My dad passed away several years ago. I don't need a politically-selected day to remember and/or honor him. I think about him almost daily and I hope that I honor him at all times by conducting myself in a way he would approve and be proud of.
Nevertheless, one does think about their father on Father's Day and I may not have gotten around to writing this piece if I hadn't received a nudge by that being the case.
It also was given impetus by the book I'm currently working on.
So let me try to piece all of that together and explain …
It goes back to dad's name. Elwood. Elwood William Dundee. The "Elwood" part doesn't really roll musically off the tongue, does it? Try to name a famous or well-known Elwood … Okay, Elwood Blues from the Blues Brothers. But that's about it, right?
Hmm, there might be a pattern or clue starting to form.
Another clue might be that, in his lifetime, Dad was known by different nicknames such as Al, Tony, and Epse (can't say that one's a helluva lot better, and how it came to be is too convoluted to go into). But then, our family, on both my mother's and father's side, used to be big on nicknames, so maybe that doesn't mean so much after all. I had plenty of my own, as a matter of fact: Buck, Pancho, Dingo, Angus, and Boobie (never mind about that last one – yes, it got applied in high school but not for the reason you might think).
Anyway, to get back on point, it became a sort of running joke in our immediate family – as my brothers and then various grandchildren started being born – if it was a male child there would be talk of naming it after Dad. "Elwood" would be discussed but then, when it came right down to it, nobody ever had the guts to follow through with it, not even as a middle name. As my mother put it when my brother Mike came along: "I just can't do that to a poor little baby." Even Dad chimed in: "For Christ's sake no." Hence there are about a dozen offsprings (starting with both of my brothers, Michael William and Robert William, plus various grandsons and nephews) who bear the "William" tag. (My own grandson, Dad's first great grandchild, is William Wayne) … But, alas, nary a single Elwood.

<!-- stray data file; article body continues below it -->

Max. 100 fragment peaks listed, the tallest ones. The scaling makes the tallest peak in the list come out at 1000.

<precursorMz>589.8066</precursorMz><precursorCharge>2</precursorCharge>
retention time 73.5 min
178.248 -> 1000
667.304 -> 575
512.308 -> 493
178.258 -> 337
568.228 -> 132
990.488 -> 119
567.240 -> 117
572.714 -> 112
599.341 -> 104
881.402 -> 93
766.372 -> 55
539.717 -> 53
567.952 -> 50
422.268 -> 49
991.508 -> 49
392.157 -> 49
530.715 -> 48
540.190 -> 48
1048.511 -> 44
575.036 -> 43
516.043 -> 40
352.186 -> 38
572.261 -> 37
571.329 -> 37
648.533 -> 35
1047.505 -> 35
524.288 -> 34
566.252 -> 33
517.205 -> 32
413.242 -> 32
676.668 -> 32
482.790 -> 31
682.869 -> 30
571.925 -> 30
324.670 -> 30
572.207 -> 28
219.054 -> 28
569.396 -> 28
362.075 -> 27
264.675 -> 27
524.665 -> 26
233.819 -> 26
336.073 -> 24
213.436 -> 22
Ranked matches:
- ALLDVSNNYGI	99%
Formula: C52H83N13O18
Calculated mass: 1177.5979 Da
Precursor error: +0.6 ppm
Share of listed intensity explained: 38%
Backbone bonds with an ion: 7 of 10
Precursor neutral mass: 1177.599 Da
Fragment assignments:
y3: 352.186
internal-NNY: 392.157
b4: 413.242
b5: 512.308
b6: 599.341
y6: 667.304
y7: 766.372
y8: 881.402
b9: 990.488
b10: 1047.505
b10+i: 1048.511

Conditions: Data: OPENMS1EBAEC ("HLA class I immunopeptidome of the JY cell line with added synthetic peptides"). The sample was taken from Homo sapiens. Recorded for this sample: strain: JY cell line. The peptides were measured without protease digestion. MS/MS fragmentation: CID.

Until, that is, (sorry, Dad, here comes a little bit of self-promotion mixed in) a central character in the new book series I am working on with my pal Mel Odom. The over-arcing banner is THE WESTWARD TIDE and it tells the tale (in 30,000-word novella segments) of emigrants crossing the country in the 1840s/1850s on the Oregon and California trails. The first book (or segment, as you will) is done. It's called Trail Justice. I'm working on the second one --- Trail Manhunt --- now. (We wanted to have at least two titles in the hopper so we could kick off the series with a fairly quick one-two punch; future titles will alternate between Mel and me under the house name "Jack Tyree" and we're aiming for the first title to be out by early August.)
But what I want to emphasis in closing is that one of the main recurring characters in these books will be a scout/former mountain man named Elwood Blake. He's a solid, old-fashioned, larger-than-life hero in the mold of John Wayne, Clint Walker … and Elwood Dundee.
So there, finally, is your namesake, Dad. I think you'd like him.
Happy Father's Day.